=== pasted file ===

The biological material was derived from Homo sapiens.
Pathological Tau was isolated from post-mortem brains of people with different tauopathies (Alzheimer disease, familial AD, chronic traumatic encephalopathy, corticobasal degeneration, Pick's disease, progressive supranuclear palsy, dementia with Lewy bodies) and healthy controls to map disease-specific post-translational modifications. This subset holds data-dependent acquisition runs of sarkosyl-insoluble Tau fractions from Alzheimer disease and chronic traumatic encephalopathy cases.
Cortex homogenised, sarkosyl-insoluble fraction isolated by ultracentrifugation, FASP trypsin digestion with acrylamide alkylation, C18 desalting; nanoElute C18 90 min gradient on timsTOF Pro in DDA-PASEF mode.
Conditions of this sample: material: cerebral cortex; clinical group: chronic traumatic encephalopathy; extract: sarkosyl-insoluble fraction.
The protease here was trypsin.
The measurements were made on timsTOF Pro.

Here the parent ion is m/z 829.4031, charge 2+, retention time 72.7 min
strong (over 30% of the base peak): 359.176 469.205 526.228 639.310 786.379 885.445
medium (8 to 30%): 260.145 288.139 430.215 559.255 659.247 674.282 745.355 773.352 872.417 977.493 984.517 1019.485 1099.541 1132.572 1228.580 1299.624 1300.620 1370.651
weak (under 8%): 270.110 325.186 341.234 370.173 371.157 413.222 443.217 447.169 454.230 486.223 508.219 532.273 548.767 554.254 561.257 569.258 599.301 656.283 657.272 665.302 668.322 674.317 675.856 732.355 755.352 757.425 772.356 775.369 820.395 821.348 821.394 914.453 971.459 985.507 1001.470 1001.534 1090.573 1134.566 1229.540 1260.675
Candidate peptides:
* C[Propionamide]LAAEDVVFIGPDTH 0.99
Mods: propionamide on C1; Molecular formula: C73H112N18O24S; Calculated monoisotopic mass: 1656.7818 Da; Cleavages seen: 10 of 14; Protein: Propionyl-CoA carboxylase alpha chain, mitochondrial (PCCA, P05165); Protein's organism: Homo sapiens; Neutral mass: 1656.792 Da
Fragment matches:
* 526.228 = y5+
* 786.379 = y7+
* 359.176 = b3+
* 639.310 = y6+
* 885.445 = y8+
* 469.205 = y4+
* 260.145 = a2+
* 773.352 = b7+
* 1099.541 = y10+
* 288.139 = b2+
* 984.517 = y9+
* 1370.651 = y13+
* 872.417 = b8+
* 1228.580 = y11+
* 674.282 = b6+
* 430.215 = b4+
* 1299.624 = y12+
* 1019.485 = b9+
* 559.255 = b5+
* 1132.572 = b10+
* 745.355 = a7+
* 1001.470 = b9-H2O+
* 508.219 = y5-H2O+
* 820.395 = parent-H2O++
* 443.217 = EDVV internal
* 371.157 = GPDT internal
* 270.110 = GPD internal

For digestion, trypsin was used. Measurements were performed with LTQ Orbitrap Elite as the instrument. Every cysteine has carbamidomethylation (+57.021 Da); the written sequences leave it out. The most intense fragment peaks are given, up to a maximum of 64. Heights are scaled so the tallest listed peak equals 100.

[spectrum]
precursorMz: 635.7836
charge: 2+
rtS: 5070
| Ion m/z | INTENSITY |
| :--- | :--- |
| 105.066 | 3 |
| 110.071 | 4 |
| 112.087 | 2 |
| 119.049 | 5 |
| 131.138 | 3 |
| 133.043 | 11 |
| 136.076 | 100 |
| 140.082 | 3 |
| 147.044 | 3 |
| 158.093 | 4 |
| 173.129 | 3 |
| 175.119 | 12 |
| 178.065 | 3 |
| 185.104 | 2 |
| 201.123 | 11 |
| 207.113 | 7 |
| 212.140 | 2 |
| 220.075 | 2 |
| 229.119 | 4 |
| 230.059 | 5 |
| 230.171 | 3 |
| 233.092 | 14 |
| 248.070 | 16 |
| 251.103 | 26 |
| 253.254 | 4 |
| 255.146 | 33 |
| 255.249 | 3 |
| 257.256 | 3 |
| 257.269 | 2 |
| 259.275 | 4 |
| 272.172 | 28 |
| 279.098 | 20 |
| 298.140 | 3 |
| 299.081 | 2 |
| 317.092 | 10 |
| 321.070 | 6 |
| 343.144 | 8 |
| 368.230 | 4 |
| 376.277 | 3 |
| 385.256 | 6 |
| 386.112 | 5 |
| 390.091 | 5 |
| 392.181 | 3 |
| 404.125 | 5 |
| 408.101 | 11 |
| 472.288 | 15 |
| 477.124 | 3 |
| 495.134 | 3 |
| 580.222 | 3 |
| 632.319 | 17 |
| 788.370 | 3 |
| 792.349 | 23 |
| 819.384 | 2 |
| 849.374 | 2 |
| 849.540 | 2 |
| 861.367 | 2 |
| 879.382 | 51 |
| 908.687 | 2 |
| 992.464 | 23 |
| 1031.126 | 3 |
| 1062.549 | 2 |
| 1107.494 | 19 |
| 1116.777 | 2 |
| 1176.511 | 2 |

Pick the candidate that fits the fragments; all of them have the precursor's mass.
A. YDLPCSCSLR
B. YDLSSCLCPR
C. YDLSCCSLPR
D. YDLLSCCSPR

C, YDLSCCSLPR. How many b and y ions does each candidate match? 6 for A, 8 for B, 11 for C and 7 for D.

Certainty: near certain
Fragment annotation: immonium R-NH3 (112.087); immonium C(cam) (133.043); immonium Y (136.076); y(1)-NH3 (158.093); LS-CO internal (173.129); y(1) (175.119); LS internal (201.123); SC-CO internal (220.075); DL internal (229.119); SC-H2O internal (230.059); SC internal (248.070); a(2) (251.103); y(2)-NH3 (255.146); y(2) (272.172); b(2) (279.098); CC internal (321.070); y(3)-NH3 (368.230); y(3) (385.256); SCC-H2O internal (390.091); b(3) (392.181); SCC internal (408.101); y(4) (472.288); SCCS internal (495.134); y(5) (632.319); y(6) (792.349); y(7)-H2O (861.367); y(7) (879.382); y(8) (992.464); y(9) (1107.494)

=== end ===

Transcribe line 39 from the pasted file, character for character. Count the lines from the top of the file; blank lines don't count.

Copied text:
* 443.217 = EDVV internal